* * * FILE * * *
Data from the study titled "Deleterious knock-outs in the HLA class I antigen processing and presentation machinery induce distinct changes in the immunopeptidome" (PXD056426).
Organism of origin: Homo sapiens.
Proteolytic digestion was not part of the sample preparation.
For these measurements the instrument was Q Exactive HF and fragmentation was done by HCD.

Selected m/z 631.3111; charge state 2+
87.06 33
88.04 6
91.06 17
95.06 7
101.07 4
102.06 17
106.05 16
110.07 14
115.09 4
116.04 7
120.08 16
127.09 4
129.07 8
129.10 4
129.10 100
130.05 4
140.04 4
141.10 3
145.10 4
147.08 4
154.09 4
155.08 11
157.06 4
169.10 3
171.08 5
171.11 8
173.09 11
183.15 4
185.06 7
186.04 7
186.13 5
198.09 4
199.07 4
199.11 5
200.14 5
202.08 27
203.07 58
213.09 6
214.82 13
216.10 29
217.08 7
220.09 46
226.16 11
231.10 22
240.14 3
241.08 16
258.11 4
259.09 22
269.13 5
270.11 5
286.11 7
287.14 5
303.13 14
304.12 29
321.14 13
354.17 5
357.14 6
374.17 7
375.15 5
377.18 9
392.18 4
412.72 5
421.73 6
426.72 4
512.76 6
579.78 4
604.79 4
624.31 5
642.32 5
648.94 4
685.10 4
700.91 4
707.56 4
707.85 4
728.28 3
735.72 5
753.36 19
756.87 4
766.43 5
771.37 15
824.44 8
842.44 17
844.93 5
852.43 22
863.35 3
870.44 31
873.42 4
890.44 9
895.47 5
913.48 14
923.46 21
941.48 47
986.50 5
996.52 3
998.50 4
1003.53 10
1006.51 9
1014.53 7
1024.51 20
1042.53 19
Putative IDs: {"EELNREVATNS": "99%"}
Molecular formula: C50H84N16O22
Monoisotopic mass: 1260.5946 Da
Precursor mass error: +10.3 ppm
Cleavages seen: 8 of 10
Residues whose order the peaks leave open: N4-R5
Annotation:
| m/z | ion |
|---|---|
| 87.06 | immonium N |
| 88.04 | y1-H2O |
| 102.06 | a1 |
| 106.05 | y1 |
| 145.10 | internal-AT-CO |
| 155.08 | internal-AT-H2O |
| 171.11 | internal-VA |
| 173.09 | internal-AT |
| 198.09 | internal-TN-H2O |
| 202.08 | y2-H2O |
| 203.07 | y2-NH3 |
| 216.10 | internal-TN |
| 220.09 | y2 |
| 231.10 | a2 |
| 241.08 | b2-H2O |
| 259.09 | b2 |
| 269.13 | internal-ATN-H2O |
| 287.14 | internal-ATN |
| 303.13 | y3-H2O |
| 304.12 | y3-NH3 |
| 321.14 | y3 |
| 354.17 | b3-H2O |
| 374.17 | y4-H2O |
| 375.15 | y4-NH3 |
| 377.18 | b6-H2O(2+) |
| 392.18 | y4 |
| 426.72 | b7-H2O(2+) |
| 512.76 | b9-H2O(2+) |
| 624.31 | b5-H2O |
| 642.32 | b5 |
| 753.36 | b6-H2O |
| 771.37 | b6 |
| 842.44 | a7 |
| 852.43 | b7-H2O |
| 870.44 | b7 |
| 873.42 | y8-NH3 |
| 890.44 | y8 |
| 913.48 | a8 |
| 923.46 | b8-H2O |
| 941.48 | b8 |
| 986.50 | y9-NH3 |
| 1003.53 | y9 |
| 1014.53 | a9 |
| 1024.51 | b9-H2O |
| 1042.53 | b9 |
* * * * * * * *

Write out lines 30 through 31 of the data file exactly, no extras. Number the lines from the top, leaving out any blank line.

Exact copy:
171.08 5
171.11 8